MOONSHOTS

An Indian team will launch the fourth private moon mission seeking the Google Lunar XPrize

Obsession
Space Business
Quartz india
Obsession
Space Business
Quartz india

The global race back to the moon has a fourth entrant: TeamIndus, an Indian enterprise, has secured a contract with the Indian government for a rocket that will fly a probe to the moon in 2017 in an attempt to win the $30 million Google Lunar XPrize.

TeamIndus will be the first private entity to exclusively use India’s main rocket, the Polar Satellite Launch Vehicle, which has flown satellites for countries around the world and launched India’s Mars orbiter in 2013.

Competitors hoping to win the Lunar XPrize must land a probe on the moon; use it to transmit photographs, video, and data back to earth; and move it some 500 meters across the lunar surface. The contest is designed to demonstrate the capabilities of the private space sector and to lay the groundwork for a future economy in space.

Team Indus’ main competitors for the prize are MoonExpress, an American company that aims to fly on a rocket built by the company Rocket Lab, and SpaceIL, an Israeli nonprofit that booked a flight on a SpaceX Falcon 9. Another international group, Team Synergy, plans to fly on an experimental rocket built by Interorbital Systems, a company owned by two of Synergy’s co-founders.

TeamIndus is alone among the competitors to announce a specific launch window, set for Dec. 28, 2017. The other competitors hope to launch sooner than that, but with SpaceX still grounded following its September accident, Rocket Labs still awaiting the first flight of its vehicle, and Interorbital’s rocket still under construction, it’s anyone’s game.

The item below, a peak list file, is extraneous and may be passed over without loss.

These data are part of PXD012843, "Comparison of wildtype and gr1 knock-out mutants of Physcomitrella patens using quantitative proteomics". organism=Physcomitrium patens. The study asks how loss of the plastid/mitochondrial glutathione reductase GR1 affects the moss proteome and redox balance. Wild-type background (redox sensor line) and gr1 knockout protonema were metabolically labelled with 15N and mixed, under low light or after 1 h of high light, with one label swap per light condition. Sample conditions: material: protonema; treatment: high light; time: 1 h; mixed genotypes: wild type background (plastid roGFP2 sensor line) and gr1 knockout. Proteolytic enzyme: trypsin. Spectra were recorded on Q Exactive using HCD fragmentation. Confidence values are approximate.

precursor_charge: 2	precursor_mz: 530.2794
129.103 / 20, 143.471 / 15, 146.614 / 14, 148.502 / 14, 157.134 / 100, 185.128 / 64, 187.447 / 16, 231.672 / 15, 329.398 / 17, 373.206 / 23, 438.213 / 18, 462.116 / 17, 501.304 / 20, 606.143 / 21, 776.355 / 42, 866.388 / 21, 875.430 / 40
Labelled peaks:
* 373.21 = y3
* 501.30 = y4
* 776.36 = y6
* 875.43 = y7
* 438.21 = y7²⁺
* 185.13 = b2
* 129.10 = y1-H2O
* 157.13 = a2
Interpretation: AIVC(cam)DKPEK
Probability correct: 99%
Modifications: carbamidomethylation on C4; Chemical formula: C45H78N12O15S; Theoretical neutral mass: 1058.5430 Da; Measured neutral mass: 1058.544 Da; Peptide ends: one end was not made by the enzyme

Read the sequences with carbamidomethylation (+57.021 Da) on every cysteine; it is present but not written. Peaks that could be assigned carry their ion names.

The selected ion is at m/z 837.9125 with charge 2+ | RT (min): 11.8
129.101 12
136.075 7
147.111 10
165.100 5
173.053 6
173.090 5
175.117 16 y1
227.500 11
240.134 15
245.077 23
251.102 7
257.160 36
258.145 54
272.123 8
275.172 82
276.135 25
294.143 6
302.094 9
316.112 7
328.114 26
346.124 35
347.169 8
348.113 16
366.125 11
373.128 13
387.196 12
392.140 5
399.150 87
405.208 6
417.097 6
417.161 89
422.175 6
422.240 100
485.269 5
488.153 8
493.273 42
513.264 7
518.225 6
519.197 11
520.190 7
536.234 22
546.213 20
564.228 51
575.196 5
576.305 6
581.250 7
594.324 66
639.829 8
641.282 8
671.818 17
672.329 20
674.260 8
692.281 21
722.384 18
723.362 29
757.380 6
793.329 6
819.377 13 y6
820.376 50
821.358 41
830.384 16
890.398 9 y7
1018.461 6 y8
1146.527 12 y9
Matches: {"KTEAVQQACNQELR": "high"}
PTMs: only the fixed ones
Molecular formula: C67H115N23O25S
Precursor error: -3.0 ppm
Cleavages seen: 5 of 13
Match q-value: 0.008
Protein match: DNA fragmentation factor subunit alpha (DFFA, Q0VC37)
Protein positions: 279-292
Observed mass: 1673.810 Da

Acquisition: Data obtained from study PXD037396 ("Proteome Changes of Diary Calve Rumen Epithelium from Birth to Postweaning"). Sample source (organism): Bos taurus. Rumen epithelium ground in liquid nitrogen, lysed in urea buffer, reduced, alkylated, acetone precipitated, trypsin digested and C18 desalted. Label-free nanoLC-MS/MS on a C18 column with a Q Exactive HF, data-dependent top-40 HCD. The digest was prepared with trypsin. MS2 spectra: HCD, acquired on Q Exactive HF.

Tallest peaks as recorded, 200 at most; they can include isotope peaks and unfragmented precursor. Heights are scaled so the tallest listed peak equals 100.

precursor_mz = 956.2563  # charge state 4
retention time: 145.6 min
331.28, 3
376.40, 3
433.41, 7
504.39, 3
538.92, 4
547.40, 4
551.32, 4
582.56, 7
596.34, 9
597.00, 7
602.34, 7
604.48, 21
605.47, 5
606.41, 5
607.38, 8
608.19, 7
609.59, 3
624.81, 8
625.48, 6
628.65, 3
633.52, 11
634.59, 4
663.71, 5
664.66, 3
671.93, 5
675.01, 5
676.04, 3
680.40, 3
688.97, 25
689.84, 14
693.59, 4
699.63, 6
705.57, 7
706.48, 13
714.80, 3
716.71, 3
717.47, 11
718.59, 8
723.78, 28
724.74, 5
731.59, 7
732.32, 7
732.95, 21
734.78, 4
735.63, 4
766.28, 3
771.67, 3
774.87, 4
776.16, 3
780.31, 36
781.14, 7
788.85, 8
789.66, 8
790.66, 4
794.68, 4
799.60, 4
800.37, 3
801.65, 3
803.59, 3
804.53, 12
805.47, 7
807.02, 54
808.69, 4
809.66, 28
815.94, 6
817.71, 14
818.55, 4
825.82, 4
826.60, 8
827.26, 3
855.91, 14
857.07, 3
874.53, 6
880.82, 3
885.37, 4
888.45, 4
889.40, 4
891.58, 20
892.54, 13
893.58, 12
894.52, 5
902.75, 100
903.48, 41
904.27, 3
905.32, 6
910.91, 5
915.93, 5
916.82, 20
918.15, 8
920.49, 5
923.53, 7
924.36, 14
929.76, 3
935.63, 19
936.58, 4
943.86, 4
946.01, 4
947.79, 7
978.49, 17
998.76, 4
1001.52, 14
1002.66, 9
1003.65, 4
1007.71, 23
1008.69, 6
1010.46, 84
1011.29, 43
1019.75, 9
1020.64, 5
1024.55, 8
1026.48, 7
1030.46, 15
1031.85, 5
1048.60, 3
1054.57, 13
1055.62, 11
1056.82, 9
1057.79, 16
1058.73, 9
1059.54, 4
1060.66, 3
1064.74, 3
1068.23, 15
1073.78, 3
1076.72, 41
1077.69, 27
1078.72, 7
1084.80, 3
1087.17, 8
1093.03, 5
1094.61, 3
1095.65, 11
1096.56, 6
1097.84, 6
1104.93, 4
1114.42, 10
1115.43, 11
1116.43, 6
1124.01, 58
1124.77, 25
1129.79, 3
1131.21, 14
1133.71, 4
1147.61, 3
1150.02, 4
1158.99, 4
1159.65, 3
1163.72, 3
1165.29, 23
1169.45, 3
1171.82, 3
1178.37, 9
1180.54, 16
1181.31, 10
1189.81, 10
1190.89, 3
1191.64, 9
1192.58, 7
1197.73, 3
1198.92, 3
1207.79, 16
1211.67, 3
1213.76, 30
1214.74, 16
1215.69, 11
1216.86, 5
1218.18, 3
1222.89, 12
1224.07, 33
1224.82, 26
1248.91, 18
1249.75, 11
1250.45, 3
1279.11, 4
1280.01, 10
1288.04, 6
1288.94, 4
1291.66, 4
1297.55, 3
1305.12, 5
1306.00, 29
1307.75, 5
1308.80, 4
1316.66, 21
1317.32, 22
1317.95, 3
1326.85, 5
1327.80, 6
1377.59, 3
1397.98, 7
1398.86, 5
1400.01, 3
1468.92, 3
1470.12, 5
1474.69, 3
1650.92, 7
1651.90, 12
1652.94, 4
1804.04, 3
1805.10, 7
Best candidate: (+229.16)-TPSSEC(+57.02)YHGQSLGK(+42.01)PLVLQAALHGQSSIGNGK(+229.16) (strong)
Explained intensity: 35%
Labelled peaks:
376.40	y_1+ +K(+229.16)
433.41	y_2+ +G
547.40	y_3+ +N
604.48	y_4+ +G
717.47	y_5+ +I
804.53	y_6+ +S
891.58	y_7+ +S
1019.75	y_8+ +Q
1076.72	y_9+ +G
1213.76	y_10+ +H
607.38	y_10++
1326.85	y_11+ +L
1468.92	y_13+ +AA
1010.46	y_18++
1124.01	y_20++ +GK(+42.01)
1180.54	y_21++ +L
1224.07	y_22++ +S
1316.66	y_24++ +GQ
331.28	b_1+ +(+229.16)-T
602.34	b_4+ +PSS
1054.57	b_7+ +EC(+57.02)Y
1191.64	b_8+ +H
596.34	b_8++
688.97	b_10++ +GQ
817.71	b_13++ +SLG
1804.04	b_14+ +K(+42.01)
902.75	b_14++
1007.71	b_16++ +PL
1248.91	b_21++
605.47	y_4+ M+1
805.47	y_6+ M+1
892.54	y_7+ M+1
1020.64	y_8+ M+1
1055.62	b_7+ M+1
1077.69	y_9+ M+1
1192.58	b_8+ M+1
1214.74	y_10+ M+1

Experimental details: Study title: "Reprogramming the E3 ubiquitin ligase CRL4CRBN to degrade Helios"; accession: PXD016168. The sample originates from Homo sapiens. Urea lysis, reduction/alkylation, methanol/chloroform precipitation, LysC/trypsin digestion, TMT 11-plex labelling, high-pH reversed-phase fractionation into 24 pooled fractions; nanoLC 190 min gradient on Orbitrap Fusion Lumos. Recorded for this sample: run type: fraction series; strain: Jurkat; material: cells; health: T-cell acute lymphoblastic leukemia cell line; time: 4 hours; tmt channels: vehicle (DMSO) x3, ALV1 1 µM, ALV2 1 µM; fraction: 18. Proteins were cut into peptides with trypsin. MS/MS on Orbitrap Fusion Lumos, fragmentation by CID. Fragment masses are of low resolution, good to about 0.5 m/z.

So far, only three governments—the USSR, the United States, and China—have landed functioning probes on the lunar surface.

TeamIndus leaders announce their launch contract.
TeamIndus leaders announce their launch contract. (TeamIndus)

TeamIndus boasts a 100-person engineering team, and describes itself as a group of young colts and older “jedi masters”—retired scientists from India’s space agency, the Indian Space Research Organization. The team is backed by a who’s-who of Indian business leaders, including Infosys co-founder Nandan Nilekani, Ratan Tata of the Tata Group, and Sachin Bansal and Binny Bansal of Flipkart.

“[India is] ready to take to the global stage in demonstrating a capability for building deep technology and competing with the best in the world,” Nilekani says. “I invested in TeamIndus because they’re the face of New India, and I believe they will inspire the next generation of innovators and achievers.”

The Google Lunar XPrize was announced in 2007 following the success of the Ansari X Prize, which offered $10 million to the first non-governmental organization to launch a reusable manned spacecraft twice in two weeks. The Ansari prize was won by the company Scaled Composites, with a vehicle that would be come the basis for Virgin Galactic’s still unrealized space tourism hopes.

Correction: An earlier version of this article omitted Team Synergy from the list of Lunar XPrize entrants with certified launch contracts. Also, Ratan Tata’s name was misspelt in a previous version.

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